This week's French Friday's with Dorie selection of onion biscuits was another duplicate recipe for me, and one that I thought were good hot out of the oven, but didn't eat much of once they were cold, so I opted to cook another catch-up recipe instead. Most of the catch ups that I have left to cook are dishes that I've been avoiding for one reason or another, so I really need to buckle down and just power through them. I may be surprised.
The universally loved Gerard's Mustard Tart (pg 150 of Around My French Table) seemed like a relatively safe choice. I don't dislike mustard, exactly, but given the choice, I make sandwiches without it. I'm always shocked when the cheeseburgers at McDonald's are topped with mustard. Who does that? In Brooklyn, your McDonald's burger comes with ketchup, onions, and a pickle, as it should be. Out of state, I never EVER remember to ask them not to put mustard on it, and am always disappointed to find it there. Anyway, my point is that the only time I deliberately use mustard is on a hot dog or other sausagey treats, or as a salad dressing component. In no way was I looking forward to adding four tablespoons of it to an egg mixture, then topping it with carrots and leeks.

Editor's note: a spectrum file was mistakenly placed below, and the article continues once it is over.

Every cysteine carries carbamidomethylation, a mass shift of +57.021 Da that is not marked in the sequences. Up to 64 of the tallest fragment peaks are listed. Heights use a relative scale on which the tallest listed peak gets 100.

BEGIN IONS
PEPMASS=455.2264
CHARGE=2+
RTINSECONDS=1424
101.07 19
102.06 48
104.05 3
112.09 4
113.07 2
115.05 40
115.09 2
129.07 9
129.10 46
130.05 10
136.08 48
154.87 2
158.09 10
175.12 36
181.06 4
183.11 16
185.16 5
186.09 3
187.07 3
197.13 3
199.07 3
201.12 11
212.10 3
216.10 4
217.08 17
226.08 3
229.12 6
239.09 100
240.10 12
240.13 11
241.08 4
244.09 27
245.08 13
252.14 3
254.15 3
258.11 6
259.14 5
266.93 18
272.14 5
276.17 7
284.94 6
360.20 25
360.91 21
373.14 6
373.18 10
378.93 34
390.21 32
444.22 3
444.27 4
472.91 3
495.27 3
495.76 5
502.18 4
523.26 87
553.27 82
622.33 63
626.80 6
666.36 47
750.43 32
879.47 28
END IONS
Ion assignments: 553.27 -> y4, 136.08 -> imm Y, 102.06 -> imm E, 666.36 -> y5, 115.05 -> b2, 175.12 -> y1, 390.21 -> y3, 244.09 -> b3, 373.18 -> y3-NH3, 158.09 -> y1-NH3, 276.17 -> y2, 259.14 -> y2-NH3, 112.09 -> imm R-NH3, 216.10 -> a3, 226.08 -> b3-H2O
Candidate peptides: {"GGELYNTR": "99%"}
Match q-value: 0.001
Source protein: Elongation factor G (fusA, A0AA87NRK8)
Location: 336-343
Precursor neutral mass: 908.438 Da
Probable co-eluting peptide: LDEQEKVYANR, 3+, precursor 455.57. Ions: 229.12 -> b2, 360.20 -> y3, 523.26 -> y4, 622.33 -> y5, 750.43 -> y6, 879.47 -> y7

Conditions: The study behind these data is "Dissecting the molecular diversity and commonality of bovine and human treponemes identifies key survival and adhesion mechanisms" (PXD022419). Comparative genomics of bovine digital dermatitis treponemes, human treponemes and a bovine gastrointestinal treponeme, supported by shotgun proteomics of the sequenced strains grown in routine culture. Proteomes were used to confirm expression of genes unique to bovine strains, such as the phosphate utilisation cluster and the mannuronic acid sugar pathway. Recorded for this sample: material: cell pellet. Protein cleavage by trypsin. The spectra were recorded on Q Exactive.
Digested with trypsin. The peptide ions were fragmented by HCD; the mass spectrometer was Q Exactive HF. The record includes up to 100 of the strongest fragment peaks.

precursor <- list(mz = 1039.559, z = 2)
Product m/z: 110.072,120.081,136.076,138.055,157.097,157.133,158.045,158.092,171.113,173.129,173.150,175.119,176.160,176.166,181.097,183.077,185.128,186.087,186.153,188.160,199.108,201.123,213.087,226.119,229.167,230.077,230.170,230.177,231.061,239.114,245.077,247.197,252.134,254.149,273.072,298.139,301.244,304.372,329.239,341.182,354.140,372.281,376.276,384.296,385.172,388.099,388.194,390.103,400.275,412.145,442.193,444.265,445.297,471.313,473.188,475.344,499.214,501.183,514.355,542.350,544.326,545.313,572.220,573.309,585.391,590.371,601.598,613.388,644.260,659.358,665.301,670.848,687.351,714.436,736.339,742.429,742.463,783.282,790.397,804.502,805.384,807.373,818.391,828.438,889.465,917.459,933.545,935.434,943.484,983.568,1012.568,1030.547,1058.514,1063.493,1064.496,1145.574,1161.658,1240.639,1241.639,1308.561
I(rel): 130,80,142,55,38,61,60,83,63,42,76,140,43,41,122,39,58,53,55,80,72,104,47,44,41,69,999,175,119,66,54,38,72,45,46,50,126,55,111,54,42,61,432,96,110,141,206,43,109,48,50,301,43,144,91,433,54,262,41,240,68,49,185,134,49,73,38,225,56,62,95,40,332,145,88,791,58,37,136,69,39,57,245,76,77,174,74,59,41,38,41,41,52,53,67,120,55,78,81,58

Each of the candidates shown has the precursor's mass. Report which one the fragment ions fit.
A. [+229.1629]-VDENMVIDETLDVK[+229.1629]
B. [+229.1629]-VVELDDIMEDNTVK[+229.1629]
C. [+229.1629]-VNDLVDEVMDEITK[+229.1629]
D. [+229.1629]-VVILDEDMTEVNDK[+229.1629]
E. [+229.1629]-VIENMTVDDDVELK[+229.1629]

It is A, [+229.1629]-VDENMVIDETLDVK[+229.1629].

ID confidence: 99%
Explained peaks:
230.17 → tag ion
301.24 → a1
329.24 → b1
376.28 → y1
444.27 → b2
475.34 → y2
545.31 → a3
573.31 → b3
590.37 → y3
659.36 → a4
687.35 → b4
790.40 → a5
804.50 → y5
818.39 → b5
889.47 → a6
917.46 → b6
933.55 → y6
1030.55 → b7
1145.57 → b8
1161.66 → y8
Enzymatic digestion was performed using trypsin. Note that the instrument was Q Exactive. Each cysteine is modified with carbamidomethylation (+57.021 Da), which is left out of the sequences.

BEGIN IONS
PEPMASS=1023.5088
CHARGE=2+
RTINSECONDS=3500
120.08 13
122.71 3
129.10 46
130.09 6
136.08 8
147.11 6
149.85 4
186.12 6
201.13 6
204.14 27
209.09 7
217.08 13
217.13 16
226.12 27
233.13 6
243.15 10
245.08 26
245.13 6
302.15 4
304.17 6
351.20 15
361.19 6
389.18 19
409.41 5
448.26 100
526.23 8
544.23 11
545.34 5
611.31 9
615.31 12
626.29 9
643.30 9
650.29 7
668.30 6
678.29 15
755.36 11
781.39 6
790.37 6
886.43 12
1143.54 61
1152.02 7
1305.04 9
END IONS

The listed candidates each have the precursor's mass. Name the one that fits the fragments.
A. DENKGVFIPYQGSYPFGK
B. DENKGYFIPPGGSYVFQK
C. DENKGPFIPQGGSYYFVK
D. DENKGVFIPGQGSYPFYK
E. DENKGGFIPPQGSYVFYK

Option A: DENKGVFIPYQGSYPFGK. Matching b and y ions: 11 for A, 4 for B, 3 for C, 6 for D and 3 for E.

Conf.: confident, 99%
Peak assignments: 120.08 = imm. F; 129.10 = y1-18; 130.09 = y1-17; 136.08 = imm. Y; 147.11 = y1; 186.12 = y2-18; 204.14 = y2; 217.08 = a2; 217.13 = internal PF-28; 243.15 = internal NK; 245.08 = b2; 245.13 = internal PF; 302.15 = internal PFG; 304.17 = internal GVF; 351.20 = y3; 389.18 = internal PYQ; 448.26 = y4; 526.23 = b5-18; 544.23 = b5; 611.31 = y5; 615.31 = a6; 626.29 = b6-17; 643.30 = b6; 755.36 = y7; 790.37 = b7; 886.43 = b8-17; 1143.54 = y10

As my tart baked, my naysayer tune began to change. It smelled wonderful.
Hours later, when we finally ate dinner, the expectations that I'd built up around that smell crashed back to reality. Normally, Matt and I take down entire quiches in one meal (not something I advocate, unless you're a fan of bellyaches). I ate one dainty slice of this tart, and really didn't want any more. It's too one-note mustardy. Matt suggested that next time I make it, I add bratwurst to the mixture, so that it would taste like the mustard was going with something. I told him that there wouldn't be a next time. If I'm going to spend my time putzing about with a crust, it's going to be for something I want to eat.
Conclusion: Dislike. It's pretty, though.